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Affordability Remains a Key Concern in Massachusetts Health Reform

News Release
July 26, 2007

FURTHER INFORMATION, CONTACT:
Alwyn Cassil (202) 264-3484 or acassil@hschange.org

WASHINGTON, DC—As Massachusetts’ landmark effort to reach nearly universal health coverage continues, affordability of coverage remains a key concern for individuals and small employers, according to a study released today by the Center for Studying Health System Change (HSC).

"Despite reforms of the individual and small-group health insurance markets, including development of new insurance products, concerns remain about the affordability of coverage and the ability to stem rising health care costs," said Paul B. Ginsburg, Ph.D., president of HSC, a nonpartisan policy research organization funded primarily by the Robert Wood Johnson Foundation (RWJF).

Funded by RWJF, the study’s findings are detailed in a new HSC Issue Brief—Massachusetts Health Reform: Employers, Lower-Wage Workers and Universal Coverageavailable here. The study was based on interviews with about 25 market observers in January 2007, including representatives of employer groups, state agencies, health plans, providers, advocates and other health care leaders knowledgeable about the reform. HSC’s Community Tracking Study site visit to Boston in June 2007 provided additional perspectives on the reform.

All employers—except firms with fewer than 11 workers—face new requirements under the 2006 law, including establishing Section 125, or cafeteria, plans to allow workers to purchase insurance with pre-tax dollars and paying a $295 annual fee if they do not make a "fair and reasonable" contribution to the cost of workers’ coverage.

Market observers believe many small firms may be unaware of the law’s specific requirements and that some could prove onerous, according to the study. The largest impact on small employers is expected to come from the individual mandate for all residents to have health insurance. The individual mandate could have spillover consequences for employers if more workers take up coverage offers, seek more generous coverage or pressure employers to offer coverage.

Because state residents will face tax penalties for going without health insurance, observers predicted that employers that do not offer coverage might become less attractive to workers. Moreover, while the direct employer requirements are targeted at firms with 11 or more employees, the individual mandate applies to all residents, so it is likely to affect employers more broadly.

"Workers who now decline coverage offered by their employers may choose to participate because of the individual mandate, raising costs for employers," said HSC researcher Laurie Felland, M.S., a study co-author along with HSC Senior Researcher Debra A. Draper, Ph.D.; and Allison Liebhaber, an HSC research assistant.

As part of the health reform law, the state created the Commonwealth Health Insurance Connector Authority (the Connector), an independent public agency charged with key decisions involving the reform. For example, the Connector is responsible for administering the Commonwealth Care program for low-income people eligible for subsidized coverage; determining the minimum level of coverage an individual must have to be in compliance with the mandate; approving Commonwealth Choice insurance products for individuals and small groups; and creating an affordability schedule for individuals to determine who will be subject to the mandate.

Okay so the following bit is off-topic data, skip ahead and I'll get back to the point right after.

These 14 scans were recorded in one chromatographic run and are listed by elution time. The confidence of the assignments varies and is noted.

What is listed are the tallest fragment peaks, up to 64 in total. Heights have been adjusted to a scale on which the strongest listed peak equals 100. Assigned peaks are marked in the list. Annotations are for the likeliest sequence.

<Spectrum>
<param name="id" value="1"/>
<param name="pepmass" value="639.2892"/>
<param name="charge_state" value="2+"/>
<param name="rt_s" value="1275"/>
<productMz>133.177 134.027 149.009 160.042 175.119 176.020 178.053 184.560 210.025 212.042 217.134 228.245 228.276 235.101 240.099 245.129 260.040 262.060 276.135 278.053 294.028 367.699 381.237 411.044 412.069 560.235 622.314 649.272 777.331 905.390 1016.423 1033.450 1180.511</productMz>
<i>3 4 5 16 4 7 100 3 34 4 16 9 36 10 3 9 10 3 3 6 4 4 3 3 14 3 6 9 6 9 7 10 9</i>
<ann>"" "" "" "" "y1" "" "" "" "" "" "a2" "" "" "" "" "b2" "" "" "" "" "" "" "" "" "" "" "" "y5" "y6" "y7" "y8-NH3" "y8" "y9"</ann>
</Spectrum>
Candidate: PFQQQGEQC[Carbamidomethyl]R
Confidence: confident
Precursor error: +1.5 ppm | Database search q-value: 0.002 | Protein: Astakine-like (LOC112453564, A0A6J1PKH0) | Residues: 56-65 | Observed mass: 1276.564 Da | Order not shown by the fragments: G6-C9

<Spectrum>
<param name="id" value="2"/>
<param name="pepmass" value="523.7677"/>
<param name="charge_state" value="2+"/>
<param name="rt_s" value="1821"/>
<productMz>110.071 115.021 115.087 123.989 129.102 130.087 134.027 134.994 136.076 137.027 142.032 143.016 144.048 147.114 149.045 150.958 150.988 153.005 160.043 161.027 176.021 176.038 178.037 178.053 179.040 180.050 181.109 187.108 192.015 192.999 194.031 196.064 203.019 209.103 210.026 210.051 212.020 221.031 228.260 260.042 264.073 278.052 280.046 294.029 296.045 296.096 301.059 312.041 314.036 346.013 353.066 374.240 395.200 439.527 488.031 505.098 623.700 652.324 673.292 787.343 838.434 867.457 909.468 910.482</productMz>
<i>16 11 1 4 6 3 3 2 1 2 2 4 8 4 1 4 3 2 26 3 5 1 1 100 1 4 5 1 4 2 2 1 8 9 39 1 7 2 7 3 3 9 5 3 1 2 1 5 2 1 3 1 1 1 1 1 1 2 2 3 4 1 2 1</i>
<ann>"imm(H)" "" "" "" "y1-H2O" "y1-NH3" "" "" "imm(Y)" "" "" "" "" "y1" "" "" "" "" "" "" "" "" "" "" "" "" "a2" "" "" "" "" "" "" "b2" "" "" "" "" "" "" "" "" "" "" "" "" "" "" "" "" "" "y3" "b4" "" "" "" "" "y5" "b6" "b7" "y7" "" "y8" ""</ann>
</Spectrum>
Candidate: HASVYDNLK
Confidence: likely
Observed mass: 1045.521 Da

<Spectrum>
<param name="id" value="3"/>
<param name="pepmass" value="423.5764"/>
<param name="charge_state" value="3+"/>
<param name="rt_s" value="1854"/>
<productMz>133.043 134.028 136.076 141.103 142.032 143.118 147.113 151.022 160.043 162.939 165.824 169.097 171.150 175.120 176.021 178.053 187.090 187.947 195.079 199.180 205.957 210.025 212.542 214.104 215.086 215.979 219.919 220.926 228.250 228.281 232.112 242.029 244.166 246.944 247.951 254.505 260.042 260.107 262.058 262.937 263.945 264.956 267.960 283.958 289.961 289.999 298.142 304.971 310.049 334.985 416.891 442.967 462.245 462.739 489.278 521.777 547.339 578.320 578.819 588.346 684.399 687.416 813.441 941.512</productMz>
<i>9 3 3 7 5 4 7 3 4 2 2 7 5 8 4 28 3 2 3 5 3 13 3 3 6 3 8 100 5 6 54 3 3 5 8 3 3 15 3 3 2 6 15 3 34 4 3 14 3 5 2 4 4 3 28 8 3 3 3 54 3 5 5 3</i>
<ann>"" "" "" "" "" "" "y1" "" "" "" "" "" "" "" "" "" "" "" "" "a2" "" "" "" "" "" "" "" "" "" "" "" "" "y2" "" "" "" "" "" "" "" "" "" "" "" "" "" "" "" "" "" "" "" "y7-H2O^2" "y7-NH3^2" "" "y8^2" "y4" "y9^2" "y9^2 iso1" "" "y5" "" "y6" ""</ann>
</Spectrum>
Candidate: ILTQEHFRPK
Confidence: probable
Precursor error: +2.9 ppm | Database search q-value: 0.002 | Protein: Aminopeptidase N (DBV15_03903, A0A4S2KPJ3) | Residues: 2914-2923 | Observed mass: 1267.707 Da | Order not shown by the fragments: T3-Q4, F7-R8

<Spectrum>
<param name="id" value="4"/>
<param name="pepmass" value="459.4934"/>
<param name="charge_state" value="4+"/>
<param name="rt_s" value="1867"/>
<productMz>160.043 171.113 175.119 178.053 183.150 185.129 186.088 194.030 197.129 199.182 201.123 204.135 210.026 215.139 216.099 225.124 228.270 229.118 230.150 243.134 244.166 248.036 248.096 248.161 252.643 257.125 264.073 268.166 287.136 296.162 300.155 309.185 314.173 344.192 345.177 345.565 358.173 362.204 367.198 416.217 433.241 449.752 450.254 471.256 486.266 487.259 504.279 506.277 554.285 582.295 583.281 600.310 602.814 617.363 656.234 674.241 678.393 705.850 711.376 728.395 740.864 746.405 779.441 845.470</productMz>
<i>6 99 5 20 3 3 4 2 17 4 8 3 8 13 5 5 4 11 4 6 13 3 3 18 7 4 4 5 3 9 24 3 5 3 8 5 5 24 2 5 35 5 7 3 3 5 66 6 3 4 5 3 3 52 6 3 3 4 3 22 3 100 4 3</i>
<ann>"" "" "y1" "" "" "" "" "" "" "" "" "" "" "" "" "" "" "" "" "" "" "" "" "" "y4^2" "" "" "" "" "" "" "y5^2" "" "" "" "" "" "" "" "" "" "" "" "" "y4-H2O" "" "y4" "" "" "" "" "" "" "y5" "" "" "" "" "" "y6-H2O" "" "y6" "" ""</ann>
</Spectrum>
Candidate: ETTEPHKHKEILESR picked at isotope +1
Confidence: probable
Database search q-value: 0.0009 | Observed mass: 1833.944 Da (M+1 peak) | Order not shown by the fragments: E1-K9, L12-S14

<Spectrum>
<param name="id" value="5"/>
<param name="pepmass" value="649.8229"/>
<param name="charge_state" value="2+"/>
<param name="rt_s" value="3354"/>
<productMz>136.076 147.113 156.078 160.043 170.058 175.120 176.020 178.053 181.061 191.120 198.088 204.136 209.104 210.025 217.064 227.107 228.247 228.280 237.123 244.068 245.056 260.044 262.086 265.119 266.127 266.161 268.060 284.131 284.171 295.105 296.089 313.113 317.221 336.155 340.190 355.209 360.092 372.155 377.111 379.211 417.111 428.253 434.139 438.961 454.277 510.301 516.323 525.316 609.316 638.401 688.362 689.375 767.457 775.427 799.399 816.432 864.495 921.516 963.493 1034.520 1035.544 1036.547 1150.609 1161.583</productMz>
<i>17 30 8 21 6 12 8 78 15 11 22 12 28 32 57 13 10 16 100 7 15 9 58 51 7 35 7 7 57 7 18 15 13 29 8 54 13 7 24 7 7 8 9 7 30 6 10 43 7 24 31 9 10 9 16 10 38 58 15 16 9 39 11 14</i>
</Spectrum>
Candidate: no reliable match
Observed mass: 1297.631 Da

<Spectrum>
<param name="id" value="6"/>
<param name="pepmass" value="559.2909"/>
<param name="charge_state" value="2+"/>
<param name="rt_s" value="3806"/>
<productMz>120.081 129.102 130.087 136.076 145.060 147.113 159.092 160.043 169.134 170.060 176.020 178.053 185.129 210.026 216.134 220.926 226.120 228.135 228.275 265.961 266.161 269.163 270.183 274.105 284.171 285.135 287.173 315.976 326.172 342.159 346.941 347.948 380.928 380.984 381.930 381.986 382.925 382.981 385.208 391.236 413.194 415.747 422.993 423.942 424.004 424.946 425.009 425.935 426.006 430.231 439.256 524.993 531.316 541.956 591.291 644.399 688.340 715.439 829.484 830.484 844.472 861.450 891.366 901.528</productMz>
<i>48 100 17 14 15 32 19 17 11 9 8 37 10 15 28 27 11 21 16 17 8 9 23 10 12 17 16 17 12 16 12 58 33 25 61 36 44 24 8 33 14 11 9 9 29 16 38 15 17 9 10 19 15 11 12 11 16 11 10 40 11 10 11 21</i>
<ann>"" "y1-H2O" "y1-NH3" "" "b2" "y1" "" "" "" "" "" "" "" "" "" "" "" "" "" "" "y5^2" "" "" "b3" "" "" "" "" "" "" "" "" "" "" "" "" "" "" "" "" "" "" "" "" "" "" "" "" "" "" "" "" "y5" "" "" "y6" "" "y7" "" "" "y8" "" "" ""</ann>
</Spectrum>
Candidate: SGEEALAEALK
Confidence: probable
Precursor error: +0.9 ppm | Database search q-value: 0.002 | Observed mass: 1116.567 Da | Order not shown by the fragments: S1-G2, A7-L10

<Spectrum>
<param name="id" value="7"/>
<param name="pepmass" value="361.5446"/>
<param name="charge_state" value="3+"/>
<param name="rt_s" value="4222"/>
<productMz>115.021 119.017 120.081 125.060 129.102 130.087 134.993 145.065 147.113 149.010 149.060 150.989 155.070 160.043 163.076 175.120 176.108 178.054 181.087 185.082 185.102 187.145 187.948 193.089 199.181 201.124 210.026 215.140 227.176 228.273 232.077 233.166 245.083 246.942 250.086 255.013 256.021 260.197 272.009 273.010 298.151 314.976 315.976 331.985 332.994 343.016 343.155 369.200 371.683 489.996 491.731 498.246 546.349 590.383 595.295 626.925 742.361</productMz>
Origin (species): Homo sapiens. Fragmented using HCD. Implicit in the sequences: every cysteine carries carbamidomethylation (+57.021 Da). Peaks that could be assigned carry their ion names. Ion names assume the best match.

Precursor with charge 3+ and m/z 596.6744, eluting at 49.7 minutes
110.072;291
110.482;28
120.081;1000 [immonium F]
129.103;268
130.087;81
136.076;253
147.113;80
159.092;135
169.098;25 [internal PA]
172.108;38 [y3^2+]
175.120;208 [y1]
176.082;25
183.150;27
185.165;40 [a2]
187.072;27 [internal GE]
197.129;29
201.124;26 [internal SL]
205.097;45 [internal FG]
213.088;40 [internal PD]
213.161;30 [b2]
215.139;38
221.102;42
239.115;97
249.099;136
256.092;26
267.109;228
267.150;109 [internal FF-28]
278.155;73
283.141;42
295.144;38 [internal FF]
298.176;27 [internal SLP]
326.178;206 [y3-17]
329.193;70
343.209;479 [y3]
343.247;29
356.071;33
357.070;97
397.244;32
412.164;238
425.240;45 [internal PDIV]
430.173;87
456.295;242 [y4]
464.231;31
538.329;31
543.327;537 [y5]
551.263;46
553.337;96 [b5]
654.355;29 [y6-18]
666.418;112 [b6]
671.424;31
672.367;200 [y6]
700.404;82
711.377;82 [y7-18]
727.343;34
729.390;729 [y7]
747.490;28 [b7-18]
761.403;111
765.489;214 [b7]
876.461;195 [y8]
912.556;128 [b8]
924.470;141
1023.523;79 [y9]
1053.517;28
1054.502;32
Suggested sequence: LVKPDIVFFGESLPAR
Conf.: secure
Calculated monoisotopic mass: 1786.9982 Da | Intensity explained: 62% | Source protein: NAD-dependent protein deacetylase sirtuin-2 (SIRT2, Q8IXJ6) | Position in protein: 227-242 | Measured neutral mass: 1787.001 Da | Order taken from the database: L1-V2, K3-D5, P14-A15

While most market observers agreed that the primary goal of the reform is to improve access to health insurance, they contended that its ultimate success depends on affordability-both in the short term, as well as the long term. If affordable coverage is not available, it is unlikely that small employers on the cusp of offering insurance to their workers will be motivated to do so, according to the study. Instead, employers are more likely to pay the $295 annual fee rather than incur the greater costs of offering insurance.

Affordability is also a concern of individuals and, despite the individual mandate to have health insurance, there are likely to be some people who will forgo coverage and pay the tax penalty. They may decide this based on individual assessments that they cannot afford coverage, which for lower-income individuals, in particular, may mean that basic needs such as housing and food take precedence over obtaining health insurance.

While the individual mandate took effect July 1, the penalties for individuals who remain uninsured are relatively small this year. In 2008, the financial penalties for individuals opting out of coverage are more substantial. Consequently, it is unlikely that the first year of the reform will provide answers to key questions about the individual mandate. Additionally, most small employers have already renewed coverage for 2008, so it will be some time before more is known about the effects of the reform on their behavior with regard to health insurance coverage.

HSC researchers will continue to track the reform’s impact with a follow-up site visit to Massachusetts in 2008.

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The Center for Studying Health System Change is a nonpartisan policy research organization committed to providing objective and timely research on the nation’s changing health system to help inform policy makers and contribute to better health care policy. HSC, based in Washington, D.C., is funded principally by the Robert Wood Johnson Foundation and is affiliated with Mathematica Policy Research, Inc.

 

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